You're doing what I defined as wrong, comparing frames of reference there, Mr. Data. If you define if from locality instead, as I, then all experiments you can do have one same invariant speed of light. It has to do with your definitions of 'reality'. If you define 'reality' from what you see conceptually then 'relativistic effects' becomes confusing and reality becomes complicated. If you define it locally you will find that this 'invariant speed' of light is what defines and explains 'relativistic phenomena'. The invariant 'clock' as I call lights constant, is what defines those measurements you do, and there is no way you ever will get another beat from a direct measurement.
A lot of the confusion about locality raises from 'frames of reference'. A often used example for 'proving' that light have different 'speeds' is by using clocks and rulers to define a speed inside a accelerating frame, as your spacecraft accelerating. If you define two points in the direction of your propulsion inside that ship, 'A' and 'B', separated by a distance. Then you put clocks that are synchronized at one common point at those locations. Then you measure lights speed relative those two points/clocks, finding that when you compare your measurements 'A' against 'B' they will give you a different speed for that light depending on the direction you measured it. That's a 'conceptual' comparison as I see it. But it has a simple explanation in that gravity will blue and red shift light, and also, later when comparing clocks, seem to slow 'time' depending on gravitational potential. But, in both measurements they will show you the same invariant 'speed' of light relative that clock you measured it from. The confusion raises when you compare those two 'frames of reference' to each other. And as shown by out 'atomic clocks' on that table. When one is moved to the floor the same thing happens, one clock will go 'slower' than the other.So a 'frame of reference' is in reality a abstract thing, very hard to pinpoint. I define it as each point of SpaceTime will have a own 'frame of reference' myself.
A photonic universe?If you by that mean that you doubt my definition of 'locality' you must also doubt lights invariant speed in a vacuum?
No, I don't need it. I use a constant for defining the 'clock'. And I'm sorry if you can't see my definitions. I try to keep them simple, but if you don't get it I may be failing in that.A photonic universe is a very strange idea And as I said, I use a constant, defining it as Einstein did, of a unvarying speed in, and from, all frames possible. If you don't see it I can only draw the conclusion that you have other definitions of it?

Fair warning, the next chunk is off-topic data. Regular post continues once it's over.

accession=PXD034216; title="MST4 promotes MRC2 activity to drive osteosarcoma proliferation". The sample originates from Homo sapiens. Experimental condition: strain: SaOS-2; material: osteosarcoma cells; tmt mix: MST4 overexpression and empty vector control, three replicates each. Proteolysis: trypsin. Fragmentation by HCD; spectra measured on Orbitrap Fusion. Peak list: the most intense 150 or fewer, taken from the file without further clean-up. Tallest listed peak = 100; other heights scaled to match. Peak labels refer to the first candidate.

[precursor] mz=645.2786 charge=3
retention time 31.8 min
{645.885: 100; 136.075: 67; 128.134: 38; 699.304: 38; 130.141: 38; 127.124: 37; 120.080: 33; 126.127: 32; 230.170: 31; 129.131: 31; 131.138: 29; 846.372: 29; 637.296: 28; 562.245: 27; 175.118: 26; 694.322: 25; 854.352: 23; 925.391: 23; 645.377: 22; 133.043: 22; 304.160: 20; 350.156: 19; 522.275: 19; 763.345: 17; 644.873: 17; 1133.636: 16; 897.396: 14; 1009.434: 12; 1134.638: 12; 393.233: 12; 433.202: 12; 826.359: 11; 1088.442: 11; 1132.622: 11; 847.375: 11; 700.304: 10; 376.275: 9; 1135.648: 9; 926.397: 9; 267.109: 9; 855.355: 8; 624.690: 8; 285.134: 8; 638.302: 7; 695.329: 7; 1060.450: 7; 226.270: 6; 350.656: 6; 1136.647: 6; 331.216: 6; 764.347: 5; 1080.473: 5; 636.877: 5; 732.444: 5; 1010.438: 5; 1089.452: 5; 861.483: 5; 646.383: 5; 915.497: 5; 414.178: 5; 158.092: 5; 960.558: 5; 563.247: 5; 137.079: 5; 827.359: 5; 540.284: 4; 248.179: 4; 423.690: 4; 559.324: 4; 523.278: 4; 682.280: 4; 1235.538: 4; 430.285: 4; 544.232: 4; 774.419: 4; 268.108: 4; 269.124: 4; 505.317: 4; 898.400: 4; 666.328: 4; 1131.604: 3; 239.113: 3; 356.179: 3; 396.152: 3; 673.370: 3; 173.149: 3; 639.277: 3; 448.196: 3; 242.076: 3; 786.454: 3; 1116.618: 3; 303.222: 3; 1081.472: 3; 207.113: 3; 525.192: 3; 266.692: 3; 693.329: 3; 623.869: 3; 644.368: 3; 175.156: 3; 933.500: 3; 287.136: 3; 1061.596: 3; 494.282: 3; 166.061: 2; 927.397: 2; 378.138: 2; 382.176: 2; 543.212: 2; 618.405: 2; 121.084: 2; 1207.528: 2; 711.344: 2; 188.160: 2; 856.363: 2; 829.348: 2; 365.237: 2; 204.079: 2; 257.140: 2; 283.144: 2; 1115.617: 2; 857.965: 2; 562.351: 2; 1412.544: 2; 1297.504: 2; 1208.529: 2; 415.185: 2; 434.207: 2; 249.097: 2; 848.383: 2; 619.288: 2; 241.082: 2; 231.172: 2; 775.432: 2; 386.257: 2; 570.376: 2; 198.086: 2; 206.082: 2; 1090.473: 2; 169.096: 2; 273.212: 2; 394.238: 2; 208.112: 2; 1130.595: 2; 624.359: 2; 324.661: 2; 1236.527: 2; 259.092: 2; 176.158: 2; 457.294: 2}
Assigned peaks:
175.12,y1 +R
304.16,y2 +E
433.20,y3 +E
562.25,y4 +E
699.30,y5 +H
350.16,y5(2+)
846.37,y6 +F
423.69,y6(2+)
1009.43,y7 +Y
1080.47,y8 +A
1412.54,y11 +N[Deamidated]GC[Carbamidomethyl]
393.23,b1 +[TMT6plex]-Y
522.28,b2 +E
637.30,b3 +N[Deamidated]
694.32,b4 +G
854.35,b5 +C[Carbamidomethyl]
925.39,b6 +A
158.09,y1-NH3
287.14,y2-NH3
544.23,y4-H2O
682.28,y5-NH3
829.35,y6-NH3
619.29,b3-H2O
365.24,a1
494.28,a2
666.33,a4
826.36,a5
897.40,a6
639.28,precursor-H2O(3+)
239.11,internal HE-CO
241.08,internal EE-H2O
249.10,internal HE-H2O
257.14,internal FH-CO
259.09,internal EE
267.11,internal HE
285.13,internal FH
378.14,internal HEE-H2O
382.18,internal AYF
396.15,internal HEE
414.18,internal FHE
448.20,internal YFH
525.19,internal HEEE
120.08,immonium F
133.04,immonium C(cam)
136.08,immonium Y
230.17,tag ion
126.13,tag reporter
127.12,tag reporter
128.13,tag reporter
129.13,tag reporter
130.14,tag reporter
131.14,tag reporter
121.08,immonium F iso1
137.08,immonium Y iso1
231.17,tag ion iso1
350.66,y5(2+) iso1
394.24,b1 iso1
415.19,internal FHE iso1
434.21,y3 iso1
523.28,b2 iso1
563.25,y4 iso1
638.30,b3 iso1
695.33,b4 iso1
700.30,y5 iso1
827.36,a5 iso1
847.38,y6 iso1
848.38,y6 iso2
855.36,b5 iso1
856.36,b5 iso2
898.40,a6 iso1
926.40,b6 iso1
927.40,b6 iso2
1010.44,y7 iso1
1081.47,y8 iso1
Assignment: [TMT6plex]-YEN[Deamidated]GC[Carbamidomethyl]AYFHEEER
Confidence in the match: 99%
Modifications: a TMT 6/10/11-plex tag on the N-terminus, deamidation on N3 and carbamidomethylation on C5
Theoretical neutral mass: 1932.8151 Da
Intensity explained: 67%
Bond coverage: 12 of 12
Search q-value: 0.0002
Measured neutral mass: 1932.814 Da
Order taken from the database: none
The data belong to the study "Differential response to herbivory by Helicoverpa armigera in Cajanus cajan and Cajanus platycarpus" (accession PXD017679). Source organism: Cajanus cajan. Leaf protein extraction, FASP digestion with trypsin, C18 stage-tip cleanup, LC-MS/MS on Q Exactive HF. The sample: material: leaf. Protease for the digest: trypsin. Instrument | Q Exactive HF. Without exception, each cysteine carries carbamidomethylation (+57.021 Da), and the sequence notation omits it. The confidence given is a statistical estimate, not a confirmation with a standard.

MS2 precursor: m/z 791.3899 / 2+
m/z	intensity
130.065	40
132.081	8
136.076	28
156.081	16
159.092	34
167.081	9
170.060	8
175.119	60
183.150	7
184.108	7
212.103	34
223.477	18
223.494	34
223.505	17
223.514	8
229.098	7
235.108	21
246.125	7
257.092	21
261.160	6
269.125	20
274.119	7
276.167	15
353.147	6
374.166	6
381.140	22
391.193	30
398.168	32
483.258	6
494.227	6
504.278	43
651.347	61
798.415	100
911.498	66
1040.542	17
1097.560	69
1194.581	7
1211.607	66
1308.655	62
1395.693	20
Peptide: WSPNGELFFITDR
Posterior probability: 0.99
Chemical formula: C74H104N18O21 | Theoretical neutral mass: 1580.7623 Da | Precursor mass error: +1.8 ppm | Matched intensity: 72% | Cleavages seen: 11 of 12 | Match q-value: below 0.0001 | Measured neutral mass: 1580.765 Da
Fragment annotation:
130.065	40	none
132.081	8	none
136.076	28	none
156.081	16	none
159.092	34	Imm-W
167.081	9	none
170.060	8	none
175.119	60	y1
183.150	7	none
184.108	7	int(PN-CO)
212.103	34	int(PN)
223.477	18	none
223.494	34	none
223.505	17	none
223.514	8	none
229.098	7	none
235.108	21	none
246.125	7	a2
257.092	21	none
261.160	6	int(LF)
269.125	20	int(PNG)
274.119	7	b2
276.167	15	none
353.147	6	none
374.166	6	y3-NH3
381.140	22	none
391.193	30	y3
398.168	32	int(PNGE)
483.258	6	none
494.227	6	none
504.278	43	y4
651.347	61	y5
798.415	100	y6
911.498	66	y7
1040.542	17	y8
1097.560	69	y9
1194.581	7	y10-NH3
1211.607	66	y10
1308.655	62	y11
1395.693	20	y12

I'm sorry Mr Data. You will need to look up the definition of lights speed in a vacuum to see, then you better check Einsteins 1905 paper over SR, and from there go to GR. In the 1905 paper he defined light as being a 'constant' and from there he built Special Relativity. That is the 'constant' I'm using and that one always hold true locally. That you from comparing another frame of reference to yours, presuming that they all are the same 'locally', as you find a Lorentz transformation needed to equalize your observations, actually build on that constant. Without it there can be no Lorentz transformations to define as we then would have a variable 'speed' and 'time'. And that was what I was wondering about, I've seen some try to define it that way, but if doing so you're no longer building on SR and GR.
I'm not discussing a photons 'frame of reference' at all? You just don't seem to read what I write here? I define light as a constant, then I define what a frame of reference is, all to explain why I'm defining 'locality' as the proper perspective for understanding relativity. As for your question? There is no 'frame of reference' from a photons perspective. If you mean the 'clock' I'm discussing, then that can be defined as lights invariant speed in a vacuum.=='Frames of reference' build on lights speed in a vacuum too. That's why they exist, and it has taken me some pondering to understand them properly. You can see them as something that exist up to 'c'. At 'c' we have no proper definitions for them, as that is a limit of our understanding. It's a 'singularity' of sorts, in that we can't define what happens pass that limit, other as a theoretical guess. FTL and taychons may be called theories, but as they have no experimental evidence I know of, I would call them hypothesis's myself.